as far away from the mosque as possible. There’s plenty of accommodation available on Gili Trawangan, so most people just turn up on a boat and wander around until they find a room. The mosque is hidden away in the middle of the village, and you won’t notice how close you are to it until the call to prayer wakes you up at the crack of dawn. Being closer to the shoreline and out of the centre of town might cost you a little more per night, but uninterrupted lie-ins will be more than worth it. On the other hand, if you’re a heavy sleeper and nothing short of an earthquake could wake you up, the closer to the mosque you are the cheaper your room will probably be!
  • Go and see the sunset, every day

    This is one of Gili Trawangan’s biggest selling points. There are three Gili Islands and Trawangan is the last in the chain, so it has uninterrupted views out across the Lombok Strait over to Bali. The village is on the eastern side of the island, so head around to the other side in time for the incredible sight of the sun disappearing behind Mount Batur, a beautifully formed volcano which is then silhouetted against the setting sun. There’s normally a bonfire going once the light fades and this is a great spot to get chatting to other travellers. The sight of the sun setting behind the volcano never gets old, so make it your evening routine, once the sun has disappeared from the beaches on the eastern side, to wander round to the sunset side in time for the big event.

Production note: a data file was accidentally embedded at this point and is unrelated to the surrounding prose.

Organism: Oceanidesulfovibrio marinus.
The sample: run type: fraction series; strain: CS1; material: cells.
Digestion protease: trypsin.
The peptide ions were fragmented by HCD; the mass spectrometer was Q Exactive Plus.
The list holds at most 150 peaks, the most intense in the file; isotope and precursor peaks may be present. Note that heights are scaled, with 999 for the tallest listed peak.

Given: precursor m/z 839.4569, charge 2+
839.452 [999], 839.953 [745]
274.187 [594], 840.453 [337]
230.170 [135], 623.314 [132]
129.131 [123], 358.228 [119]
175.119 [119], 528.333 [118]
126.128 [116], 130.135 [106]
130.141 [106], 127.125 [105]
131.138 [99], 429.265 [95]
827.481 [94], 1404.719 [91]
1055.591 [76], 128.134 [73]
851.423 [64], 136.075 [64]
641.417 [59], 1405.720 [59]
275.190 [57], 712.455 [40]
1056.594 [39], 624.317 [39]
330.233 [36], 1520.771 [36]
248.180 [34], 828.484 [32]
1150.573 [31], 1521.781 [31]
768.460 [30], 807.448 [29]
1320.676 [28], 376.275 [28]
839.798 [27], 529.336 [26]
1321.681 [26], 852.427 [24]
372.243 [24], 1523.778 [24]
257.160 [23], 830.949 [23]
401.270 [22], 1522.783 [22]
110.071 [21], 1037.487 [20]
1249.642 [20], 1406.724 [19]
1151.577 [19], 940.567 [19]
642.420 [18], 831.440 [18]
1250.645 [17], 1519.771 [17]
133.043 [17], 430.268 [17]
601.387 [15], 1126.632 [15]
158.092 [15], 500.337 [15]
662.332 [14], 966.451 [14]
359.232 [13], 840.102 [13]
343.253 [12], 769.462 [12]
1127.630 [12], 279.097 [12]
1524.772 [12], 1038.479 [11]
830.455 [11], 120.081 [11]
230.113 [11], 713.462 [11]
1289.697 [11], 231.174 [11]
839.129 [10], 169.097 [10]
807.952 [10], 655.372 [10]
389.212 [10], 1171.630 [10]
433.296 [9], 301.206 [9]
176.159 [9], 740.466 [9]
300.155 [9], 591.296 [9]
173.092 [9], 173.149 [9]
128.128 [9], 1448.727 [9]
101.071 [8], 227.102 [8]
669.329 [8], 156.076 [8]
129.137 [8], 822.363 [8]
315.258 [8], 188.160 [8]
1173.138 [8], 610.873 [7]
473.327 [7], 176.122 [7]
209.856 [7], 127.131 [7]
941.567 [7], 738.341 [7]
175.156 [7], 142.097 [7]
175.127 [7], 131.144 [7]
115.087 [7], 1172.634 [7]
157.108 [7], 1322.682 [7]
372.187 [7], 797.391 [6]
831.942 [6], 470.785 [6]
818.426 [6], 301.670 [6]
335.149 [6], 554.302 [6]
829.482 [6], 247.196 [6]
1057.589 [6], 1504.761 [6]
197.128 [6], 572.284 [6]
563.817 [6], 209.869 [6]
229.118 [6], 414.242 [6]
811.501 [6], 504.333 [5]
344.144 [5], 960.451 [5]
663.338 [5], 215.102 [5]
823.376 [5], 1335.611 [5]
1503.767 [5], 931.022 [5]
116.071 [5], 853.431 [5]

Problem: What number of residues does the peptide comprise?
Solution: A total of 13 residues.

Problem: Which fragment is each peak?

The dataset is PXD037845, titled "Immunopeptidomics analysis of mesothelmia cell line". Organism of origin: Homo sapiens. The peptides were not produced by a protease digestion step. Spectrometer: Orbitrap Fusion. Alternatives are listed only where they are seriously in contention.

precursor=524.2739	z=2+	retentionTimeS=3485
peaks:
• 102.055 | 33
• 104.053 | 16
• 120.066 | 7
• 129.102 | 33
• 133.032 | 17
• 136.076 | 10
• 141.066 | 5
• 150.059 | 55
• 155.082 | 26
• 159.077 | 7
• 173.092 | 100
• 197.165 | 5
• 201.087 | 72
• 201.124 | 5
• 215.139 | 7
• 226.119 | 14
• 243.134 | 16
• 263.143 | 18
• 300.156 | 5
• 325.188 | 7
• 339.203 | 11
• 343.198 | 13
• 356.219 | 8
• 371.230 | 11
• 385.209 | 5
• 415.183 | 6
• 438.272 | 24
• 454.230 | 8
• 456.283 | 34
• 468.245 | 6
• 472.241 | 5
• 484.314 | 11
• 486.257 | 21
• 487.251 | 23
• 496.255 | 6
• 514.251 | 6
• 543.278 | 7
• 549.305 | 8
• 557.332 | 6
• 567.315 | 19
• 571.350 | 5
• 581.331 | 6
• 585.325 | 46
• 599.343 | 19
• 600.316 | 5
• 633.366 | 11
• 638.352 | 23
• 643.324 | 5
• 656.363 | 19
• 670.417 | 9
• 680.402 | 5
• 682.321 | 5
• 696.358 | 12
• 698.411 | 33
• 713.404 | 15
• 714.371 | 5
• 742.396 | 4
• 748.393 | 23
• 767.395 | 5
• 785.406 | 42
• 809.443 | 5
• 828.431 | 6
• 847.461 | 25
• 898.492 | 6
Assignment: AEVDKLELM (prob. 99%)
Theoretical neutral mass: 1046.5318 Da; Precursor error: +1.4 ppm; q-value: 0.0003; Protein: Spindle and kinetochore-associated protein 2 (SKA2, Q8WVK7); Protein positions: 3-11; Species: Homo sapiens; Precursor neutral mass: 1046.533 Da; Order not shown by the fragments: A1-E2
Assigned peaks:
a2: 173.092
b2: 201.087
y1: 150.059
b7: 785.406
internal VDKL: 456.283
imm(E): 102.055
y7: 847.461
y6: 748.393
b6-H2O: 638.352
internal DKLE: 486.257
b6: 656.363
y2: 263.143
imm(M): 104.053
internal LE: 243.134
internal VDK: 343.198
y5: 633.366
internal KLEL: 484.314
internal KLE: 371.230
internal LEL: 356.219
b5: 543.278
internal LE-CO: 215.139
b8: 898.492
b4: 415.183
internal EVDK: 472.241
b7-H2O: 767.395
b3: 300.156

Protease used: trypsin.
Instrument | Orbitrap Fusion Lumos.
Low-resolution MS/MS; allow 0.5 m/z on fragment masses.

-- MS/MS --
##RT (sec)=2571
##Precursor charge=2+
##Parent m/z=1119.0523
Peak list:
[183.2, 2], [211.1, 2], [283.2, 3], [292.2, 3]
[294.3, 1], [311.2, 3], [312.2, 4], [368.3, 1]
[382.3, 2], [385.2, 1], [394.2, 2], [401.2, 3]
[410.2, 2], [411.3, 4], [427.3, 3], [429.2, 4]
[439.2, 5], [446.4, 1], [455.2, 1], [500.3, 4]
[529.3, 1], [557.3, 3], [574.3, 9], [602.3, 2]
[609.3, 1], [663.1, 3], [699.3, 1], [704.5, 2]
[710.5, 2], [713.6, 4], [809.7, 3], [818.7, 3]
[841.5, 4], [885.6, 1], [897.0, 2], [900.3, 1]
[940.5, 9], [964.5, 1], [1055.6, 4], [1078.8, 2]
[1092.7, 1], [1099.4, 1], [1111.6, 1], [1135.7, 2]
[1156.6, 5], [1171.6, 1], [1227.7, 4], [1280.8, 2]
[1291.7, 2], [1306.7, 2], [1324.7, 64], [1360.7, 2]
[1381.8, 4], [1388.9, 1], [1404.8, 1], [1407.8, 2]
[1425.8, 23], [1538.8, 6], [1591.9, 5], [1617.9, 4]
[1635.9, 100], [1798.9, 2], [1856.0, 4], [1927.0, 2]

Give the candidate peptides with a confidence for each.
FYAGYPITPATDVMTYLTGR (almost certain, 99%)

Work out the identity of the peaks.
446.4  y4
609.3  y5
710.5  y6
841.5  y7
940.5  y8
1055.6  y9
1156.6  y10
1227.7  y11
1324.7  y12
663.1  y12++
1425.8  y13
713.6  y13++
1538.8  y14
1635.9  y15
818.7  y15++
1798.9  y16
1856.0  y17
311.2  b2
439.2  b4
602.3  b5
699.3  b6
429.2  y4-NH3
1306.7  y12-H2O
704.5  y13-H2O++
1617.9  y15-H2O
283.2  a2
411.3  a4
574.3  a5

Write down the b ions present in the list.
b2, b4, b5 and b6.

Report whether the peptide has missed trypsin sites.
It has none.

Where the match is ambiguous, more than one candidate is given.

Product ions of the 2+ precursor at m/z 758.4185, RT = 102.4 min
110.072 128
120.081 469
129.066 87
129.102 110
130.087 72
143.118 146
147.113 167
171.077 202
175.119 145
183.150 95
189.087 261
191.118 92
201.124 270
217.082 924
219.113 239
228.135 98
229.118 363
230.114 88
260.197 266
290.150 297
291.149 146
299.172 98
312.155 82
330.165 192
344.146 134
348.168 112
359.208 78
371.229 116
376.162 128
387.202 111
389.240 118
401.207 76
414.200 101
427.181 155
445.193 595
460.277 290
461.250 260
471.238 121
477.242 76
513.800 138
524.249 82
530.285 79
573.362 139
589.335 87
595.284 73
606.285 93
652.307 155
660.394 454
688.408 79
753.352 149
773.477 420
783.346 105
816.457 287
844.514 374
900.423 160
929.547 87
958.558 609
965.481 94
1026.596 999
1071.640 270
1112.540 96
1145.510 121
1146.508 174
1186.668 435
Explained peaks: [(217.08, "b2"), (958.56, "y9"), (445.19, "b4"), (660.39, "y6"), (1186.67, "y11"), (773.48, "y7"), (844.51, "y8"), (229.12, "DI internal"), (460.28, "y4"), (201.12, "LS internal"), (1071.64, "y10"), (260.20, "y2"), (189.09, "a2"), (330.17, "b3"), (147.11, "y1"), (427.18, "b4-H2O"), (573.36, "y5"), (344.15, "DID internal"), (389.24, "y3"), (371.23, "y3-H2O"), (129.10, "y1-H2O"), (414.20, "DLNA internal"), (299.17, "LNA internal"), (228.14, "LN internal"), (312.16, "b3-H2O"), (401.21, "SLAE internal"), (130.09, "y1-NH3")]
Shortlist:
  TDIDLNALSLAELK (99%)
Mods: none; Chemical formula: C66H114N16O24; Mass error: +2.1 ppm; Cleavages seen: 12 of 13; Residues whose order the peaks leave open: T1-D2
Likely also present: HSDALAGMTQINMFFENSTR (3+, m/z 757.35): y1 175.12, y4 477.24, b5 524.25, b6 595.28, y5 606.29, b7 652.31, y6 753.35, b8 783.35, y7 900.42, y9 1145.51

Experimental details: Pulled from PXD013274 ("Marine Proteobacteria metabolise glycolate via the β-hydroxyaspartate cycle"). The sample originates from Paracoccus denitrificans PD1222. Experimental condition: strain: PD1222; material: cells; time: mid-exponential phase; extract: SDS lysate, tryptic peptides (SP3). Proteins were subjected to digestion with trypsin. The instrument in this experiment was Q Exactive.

• Eat at the night market

    After you’ve enjoyed the sunset, head back around to the village for dinner at the night market. In a small square right by the beach locals serve up a huge selection of delicious food. You can’t miss it! There’s something for everyone, but the corn on the cob cooked in spiced butter is to die for as a starter, the pancakes are a meal in themselves and the fish is, obviously, spectacular. Try something different every night!
  • Relax and enjoy

    Life is pretty simple on the Gili Islands, and it isn’t hard to get into the swing of it. Plan to spend at least 4 days here if you can, if not longer. Spend your days enjoying the beaches and snorkelling or diving in the crystal clear water, where chances are you’ll come face to face with a few turtles, and your nights socialising at the night market before moving on to one of the village bars. It’s never hard to make friends on the island! Gili Trawangan is the perfect place to totally switch off and get away from it all. In this little slice of paradise, you’ll quickly find the rest of the world fades away…